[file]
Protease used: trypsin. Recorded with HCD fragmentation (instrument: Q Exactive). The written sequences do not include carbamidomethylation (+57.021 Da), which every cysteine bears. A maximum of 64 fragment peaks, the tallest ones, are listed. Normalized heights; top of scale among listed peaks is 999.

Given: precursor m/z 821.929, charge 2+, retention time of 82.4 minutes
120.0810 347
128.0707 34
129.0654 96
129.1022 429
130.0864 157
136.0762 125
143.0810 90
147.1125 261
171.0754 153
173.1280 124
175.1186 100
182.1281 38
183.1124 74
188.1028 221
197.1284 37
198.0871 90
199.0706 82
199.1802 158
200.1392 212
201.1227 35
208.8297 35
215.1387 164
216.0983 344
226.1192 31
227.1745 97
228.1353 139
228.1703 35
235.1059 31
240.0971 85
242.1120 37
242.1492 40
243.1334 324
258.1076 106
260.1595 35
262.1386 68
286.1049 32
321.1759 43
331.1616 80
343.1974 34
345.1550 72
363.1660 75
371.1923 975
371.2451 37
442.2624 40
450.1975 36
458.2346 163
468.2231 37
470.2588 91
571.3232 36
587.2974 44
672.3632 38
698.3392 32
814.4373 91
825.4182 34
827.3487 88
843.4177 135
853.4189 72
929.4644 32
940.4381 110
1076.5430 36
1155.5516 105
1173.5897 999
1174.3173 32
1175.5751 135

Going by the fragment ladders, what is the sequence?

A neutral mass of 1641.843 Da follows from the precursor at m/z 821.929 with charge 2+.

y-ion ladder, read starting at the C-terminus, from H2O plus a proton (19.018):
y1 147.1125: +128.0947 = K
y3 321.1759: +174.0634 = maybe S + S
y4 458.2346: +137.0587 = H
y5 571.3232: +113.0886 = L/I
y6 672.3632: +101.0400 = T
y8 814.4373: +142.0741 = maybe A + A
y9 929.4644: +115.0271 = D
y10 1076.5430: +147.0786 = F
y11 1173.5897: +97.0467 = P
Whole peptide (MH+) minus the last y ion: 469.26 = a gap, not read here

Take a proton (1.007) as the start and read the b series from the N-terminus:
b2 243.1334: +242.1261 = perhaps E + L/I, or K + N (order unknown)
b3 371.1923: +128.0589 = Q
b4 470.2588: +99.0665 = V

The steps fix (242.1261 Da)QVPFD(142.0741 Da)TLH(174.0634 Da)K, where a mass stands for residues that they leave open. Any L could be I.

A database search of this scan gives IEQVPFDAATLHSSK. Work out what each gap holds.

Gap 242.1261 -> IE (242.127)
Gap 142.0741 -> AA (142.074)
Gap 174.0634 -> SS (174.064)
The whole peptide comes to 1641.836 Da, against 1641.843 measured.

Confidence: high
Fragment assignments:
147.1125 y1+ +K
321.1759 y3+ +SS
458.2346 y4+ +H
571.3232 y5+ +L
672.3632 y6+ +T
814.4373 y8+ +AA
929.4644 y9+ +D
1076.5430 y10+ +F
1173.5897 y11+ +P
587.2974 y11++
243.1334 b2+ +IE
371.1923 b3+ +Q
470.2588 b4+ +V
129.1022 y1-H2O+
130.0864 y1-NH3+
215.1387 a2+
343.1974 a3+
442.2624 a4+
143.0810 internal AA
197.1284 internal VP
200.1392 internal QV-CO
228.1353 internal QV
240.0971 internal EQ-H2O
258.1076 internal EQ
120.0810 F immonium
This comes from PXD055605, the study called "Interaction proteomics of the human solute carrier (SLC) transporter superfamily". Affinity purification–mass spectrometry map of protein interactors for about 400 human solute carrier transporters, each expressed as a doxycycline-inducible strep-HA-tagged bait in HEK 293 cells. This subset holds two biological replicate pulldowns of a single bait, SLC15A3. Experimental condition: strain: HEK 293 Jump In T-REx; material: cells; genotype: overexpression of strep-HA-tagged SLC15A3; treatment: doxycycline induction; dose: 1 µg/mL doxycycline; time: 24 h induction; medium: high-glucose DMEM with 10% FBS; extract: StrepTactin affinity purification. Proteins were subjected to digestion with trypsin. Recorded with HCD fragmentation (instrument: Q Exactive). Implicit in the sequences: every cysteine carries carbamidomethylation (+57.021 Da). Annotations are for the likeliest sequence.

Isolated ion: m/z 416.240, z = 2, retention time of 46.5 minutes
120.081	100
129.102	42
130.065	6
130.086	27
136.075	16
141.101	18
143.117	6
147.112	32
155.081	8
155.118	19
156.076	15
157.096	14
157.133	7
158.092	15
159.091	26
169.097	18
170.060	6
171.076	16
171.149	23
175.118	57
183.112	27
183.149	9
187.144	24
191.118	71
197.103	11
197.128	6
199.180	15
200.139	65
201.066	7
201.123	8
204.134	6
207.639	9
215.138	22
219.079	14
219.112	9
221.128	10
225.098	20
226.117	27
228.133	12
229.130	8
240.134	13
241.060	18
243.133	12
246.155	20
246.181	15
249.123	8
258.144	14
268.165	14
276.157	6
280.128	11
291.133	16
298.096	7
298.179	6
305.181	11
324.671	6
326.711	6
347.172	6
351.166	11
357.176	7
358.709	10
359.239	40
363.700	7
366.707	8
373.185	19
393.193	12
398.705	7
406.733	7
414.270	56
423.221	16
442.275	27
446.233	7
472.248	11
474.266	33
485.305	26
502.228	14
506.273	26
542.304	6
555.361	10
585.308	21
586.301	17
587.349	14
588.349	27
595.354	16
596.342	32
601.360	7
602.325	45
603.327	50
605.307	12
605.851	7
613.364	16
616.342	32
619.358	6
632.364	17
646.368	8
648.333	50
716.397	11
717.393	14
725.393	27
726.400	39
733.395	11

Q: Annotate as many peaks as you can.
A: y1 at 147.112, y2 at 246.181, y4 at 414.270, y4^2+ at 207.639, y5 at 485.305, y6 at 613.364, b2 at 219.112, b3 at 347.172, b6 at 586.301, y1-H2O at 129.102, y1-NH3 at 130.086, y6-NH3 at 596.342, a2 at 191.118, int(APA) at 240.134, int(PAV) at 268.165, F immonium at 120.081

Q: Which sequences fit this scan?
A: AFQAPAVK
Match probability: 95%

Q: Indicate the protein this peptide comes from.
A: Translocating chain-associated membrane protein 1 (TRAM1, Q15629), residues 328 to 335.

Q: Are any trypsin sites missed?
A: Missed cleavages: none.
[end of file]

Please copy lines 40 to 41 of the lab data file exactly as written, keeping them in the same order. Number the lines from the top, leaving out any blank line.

331.1616 80
343.1974 34